Better! Faster! Stronger! Younger?
Long before the notion of the Tiger Mom entered our cultural parenting lexicon, there was the legend of a toddler-aged Tiger Woods.
In 1978, the future perennial golf champion appeared on the Mike Douglas Show, a popular daytime talk show of the day. With the aid of his father, Earl, Tiger placed a ball on the tee, brought back his club, and hit the ball cleanly, driving it ten feet or so. He was two years old.
“Woods’s precocious cameo of the Douglas Show was kitschy entertainment,” writes Mark Hyman, author of Until It Hurts: America’s Obsession with Youth Sports and How It Harms Our Kids. “Yet for the millions of parents watching – and tens of millions who have heard about it over the years – it sent a powerful message: it’s possible to turn your kid into a champion if you start early enough.”
Today, there are more products, companies, and coaches tending to those athletic aspirations than ever before. But if this is the first you’re hearing of Baby Goes Pro, athleticBaby, or GymTrix, it’s probably already too late for your aspiring athlete-to-be.
The brain child of Gigi Fernandez, seventeen-time Grand Slam tennis champion and mother of two, Baby Goes Pro’s “Discover Sports” DVD features an animated monkey coach character named Emkei, who navigates your child through the various movements and pieces of equipment associated with basketball, baseball, soccer, golf, and tennis. “So that if your 3 or 4 year old has been watching Baby Goes Pro, the first time he or she see a tennis racquet, they will know how to pick it up and swing it,” Fernandez notes on their website. “The same goes for gripping a golf club or shooting a basket.”
Not to be outdone, athleticBaby, whose mission is “to create products and programs that inspire children to become physically active and engaged in energetic play at an early age,” offers several videos for viewers as young as three months old, including “athleticBaby Soccer,” “athleticBaby Basketball,” “athleticBaby All-Star,” and more.
Likewise, the children’s exercise company GymTrix advertises itself as “a physical literacy program to help your child learn skills through fun activities on DVD!” Their titles start with “GymTrix Baby,” for kids aged six to eighteen months, and include “GymTrix Toddler,” “GymTrix Pre-School,” and many more.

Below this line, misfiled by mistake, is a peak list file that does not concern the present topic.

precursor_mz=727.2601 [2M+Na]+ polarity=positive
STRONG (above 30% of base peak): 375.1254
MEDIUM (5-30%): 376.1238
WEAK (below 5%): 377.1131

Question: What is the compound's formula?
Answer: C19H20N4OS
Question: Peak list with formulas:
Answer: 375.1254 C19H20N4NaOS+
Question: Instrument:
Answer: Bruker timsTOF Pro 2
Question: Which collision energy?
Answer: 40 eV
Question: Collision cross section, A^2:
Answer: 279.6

“Future Robinson Canos and Sidney Crosbys are getting their start in sports earlier than ever,” Hyman notes in his New York Times article “Sports Training Has Begun for Babies and Toddlers.” “Now children are being groomed as athletes before they can walk.”
On the one hand, with society’s growing concerns about children’s obesity, as well as our culture’s ever-expanding array of often-distracting technological gadgetry, any effort to make kids more physically active is a welcome one. But on the other hand, the titles of these DVDs, and the concepts of these companies, seem a bit shocking. Tiger Woods or no Tiger Woods.
What is the purpose of children’s involvement in athletics? How are competitive athletics different from physical activity? How much should we encourage our kids to engage in sports? When do we do a disservice to our kids by not encouraging them enough? And when does that disservice come as a result of pushing them too much?
Not surprisingly, it all depends on who you ask. Finding the desired balance between the simple elation experienced by children being active in their bodies, and the achieved excellence of organized athletic endeavor, is a fluid proposition at best, varying greatly from child to child, to say nothing of the parents, coaches and teachers monitoring, persuading, and consoling said kids along the way.
“In kids’ sports programs,” Dr. Lyle Micheli writes of “Sports Training – How Much Is Too Much?” for the National Center for Sports Safety, “fitness and skill development have to be balanced with the need to avoid overtraining … when the athlete is required to do too much – either physically, mentally, or both.”
Dr. Micheli is the co-founder and director of the Division of Sports Medicine at Boston’s Children’s Hospital, the first medical sports clinic for kids in the world.
“I don’t know of any evidence that training at this infancy stage accelerates coordination,” Micheli told Hyman for The New York Times. But he is concerned about “the potential for even younger ages of overuse injury.”
“Training too much may eventually lead to overuse injuries in which actual damage to the bones and soft tissue occurs because the body can’t recover from the repetitive physical demands placed on it by sports activity,” Micheli writes for the National Center for Sports Safety.